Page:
Editor’s note: On May 10, the Paper Clips trombone quartet, a Class Notes Artist, took a break from its tour of Minnesota schools to play for a big crowd at Harold’s on Main in Moorhead as part of an MPR event. We asked the ensemble’s Ben Bussey, who also teaches at Concordia University and the MacPhail Center for Music, to write about the experience of going from the educational circuit to a bar gig. Regional director Kristi Booth was there to take photos.
It’s Wednesday morning, May 10. I awake to the sound of rain on the roof of the La Quinta in Fargo and to a notification on our Discord channel. It’s one of our bass trombonists, Chris tagging us all to let us know: “I think the stomach bug hit last last night.”
As both a great musician and the most popular member of the Paper Clips (he’s the one students most ask for autographs), the rest of us — Brooklynne Audette, Lauren Husting and me — all know we suddenly have much to do before our school visit to Hawley today and our show at Harold’s on Main in Moorhead in the evening.
And while it doesn’t all go smoothly or exactly to plan, everything happens: Brooklynne comes up with an entirely new segment for our school program, Lauren contacts a friend of ours in the Fargo-Moorhead area to fill in for the evening (the incredible bass trombonist Amber Love, who also finds us a rehearsal space for a quick run-through of our set), and I drive. Somehow, our community helps carry us through the day, to a sunny and humid outdoor patio at Harold’s, to do our favorite thing — to play and talk about music that we love.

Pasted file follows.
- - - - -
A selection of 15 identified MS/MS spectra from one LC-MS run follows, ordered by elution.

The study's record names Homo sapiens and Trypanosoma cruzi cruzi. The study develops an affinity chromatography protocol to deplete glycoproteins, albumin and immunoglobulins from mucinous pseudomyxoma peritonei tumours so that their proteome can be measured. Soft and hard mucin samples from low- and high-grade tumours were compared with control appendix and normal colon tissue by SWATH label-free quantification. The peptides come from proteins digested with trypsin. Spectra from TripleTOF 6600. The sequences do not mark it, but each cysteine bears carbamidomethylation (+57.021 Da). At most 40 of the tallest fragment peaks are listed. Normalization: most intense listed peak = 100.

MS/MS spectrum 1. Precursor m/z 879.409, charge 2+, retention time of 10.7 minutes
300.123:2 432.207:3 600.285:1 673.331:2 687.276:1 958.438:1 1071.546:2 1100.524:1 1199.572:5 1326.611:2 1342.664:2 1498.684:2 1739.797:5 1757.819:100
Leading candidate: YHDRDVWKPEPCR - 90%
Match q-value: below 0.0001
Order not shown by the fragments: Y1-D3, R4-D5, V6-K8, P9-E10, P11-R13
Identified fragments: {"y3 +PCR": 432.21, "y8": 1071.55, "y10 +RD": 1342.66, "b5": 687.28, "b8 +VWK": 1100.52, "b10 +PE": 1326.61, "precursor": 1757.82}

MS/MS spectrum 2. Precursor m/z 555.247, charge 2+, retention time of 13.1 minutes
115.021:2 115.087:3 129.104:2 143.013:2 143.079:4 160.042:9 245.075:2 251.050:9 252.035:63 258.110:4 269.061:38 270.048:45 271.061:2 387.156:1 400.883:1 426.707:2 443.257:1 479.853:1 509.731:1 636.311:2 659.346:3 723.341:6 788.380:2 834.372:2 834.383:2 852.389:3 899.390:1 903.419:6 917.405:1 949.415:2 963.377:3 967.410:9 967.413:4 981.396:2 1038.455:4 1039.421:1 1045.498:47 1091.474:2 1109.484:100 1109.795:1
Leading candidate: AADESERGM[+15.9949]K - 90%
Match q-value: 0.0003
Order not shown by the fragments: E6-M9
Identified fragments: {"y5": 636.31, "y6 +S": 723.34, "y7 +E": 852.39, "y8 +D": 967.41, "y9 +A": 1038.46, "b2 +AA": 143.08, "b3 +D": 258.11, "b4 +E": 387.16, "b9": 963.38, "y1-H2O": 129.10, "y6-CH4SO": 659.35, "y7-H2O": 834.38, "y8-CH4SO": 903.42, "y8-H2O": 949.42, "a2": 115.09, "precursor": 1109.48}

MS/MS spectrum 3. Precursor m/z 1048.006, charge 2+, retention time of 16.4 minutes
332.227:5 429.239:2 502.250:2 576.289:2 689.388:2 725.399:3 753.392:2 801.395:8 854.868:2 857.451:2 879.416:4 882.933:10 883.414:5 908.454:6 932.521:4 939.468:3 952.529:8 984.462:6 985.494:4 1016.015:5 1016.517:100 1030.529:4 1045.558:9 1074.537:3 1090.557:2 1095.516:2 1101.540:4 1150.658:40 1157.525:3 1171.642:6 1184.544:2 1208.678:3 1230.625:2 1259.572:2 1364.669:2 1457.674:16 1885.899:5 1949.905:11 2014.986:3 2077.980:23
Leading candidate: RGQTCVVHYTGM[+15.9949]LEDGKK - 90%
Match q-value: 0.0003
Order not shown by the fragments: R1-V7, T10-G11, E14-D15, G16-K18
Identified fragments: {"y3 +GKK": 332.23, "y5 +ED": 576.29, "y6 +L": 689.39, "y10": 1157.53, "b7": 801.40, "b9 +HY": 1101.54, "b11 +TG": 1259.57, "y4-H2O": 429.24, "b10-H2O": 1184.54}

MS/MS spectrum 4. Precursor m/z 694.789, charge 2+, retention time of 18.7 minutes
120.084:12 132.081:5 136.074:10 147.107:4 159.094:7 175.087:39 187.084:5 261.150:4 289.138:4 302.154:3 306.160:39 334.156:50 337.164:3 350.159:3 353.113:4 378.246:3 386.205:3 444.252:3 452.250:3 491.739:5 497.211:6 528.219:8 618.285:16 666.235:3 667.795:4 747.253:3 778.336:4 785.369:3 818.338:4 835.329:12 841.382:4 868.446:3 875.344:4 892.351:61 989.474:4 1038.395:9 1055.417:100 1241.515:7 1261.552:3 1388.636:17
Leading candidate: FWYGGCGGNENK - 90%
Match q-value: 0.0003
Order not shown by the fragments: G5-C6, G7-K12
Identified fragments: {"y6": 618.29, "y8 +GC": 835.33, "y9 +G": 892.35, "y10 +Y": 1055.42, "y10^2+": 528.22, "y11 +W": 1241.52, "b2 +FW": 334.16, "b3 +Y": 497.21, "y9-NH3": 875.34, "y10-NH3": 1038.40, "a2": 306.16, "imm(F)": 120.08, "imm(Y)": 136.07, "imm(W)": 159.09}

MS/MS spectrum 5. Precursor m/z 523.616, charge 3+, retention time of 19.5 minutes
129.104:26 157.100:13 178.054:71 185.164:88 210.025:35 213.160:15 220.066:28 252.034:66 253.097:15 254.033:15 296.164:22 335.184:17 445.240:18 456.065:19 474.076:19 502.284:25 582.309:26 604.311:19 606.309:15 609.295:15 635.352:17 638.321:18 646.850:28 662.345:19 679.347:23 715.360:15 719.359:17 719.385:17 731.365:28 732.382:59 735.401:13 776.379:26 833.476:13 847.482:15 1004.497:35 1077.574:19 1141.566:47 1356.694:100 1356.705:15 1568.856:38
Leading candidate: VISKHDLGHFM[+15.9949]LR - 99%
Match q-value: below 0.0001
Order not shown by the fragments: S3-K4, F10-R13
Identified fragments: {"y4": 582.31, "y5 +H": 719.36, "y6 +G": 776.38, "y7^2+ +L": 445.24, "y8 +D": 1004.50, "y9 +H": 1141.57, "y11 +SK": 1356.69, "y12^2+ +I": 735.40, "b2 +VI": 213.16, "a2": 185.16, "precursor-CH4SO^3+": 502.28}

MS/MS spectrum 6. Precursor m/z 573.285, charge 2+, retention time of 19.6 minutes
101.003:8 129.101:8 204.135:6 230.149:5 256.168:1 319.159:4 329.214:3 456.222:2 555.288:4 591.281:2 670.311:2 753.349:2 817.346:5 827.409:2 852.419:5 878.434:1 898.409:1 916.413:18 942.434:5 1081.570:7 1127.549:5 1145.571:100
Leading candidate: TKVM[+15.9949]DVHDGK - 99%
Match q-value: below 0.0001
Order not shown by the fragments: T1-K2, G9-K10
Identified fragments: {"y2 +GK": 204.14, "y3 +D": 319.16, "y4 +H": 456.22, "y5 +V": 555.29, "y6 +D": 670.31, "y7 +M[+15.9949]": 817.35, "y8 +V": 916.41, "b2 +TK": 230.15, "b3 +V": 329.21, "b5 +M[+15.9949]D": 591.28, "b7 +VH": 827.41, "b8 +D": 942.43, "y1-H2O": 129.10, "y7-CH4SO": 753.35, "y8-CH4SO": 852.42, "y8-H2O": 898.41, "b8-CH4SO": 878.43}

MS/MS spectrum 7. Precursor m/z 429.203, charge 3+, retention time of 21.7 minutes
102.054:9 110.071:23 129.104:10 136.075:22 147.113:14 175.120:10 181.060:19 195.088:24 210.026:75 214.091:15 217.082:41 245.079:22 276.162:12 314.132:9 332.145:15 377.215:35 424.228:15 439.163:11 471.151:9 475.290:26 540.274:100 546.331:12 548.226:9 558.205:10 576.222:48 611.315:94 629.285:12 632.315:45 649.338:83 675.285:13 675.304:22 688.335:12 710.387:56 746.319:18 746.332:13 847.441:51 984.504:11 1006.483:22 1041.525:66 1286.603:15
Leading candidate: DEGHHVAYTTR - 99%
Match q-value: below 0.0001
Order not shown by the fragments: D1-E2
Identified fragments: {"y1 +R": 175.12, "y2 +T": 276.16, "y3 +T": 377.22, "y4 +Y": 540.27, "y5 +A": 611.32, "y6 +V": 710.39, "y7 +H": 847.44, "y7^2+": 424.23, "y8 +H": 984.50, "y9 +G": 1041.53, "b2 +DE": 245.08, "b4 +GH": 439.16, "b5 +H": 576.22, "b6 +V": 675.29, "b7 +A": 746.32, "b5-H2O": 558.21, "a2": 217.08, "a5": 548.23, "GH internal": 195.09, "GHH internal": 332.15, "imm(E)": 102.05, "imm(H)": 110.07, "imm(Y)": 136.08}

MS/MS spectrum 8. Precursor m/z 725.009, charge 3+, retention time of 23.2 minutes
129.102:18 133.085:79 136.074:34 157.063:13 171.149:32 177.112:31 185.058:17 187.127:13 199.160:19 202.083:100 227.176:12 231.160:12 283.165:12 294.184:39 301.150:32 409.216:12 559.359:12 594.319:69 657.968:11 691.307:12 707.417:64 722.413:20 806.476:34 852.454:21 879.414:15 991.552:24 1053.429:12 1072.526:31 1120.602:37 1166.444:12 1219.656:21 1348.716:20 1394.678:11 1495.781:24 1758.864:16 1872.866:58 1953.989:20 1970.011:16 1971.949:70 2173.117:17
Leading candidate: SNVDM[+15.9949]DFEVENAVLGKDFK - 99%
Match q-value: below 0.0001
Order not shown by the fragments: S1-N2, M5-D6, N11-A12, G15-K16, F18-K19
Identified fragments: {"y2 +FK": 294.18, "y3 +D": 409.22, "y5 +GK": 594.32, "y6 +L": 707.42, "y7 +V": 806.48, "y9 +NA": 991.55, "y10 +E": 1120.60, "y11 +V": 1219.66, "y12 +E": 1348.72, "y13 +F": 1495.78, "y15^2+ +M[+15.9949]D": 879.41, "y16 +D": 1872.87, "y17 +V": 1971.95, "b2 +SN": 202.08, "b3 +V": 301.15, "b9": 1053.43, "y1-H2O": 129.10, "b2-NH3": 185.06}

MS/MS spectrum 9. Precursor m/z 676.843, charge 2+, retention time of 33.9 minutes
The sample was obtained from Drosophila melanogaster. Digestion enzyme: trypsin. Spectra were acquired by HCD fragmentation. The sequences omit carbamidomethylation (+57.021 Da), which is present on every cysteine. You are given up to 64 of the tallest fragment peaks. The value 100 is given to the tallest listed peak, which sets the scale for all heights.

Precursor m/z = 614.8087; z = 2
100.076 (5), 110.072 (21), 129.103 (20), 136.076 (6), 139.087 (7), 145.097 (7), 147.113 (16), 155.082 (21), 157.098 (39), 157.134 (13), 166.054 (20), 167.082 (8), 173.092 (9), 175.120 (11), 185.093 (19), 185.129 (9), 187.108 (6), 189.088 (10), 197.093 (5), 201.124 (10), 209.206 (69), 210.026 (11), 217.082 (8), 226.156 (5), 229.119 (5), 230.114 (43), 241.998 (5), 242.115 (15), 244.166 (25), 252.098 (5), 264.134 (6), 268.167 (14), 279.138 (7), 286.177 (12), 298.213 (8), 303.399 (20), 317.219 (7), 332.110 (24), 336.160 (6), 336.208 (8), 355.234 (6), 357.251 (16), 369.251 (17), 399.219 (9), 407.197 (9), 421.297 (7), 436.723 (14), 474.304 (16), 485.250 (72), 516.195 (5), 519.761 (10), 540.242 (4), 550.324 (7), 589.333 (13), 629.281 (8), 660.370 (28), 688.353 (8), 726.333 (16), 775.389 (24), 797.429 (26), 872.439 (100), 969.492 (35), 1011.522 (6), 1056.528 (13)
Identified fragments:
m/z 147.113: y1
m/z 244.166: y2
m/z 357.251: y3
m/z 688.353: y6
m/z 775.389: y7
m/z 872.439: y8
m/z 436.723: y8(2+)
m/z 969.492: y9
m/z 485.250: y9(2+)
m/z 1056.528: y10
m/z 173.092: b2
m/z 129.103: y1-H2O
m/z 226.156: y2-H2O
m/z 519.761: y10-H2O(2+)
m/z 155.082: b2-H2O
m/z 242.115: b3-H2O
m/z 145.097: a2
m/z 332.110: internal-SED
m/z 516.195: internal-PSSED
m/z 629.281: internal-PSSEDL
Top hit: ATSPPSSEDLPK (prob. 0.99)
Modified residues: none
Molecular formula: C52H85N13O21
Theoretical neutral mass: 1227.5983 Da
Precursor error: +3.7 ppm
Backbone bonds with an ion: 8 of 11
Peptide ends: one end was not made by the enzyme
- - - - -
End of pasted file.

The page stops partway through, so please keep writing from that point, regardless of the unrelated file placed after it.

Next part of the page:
Music scenes exist in nested Venn diagrams of connections — a constellation of folks who share a passion for writing, arranging, performing, or just listening to and supporting live music. Even within our little four-piece band, our community includes brass musicians all over the world in many musical styles, every Minnesota college, about a zillion K-12 music teachers and Twin Cities musicians, actor John C. Reilly, singer Josh Groban and the digital experience team at Caribou Coffee, as well as our friends and families. It’s a deep — and deeply appreciated — support system that allows us to do what we do best as musicians and teaching artists.
As a group, the Paper Clips have been fortunate to perform for students throughout Minnesota (80 schools and counting over the past two years) through participation in YourClassical MPR’s Class Notes program. Through dollars from the Minnesota Legacy Amendment’s Arts & Cultural Heritage Fund, Class Notes sponsors our school concerts and provides free educational resources to teachers that complement those concerts — supporting artists, students and teachers all at once. With shrinking budgets for transportation and field trips, bringing music to students is more necessary than ever. In spring 2022, we even had a teacher let slip that, for many of the younger students at our elementary school visit that day, it would be their first concert — ever!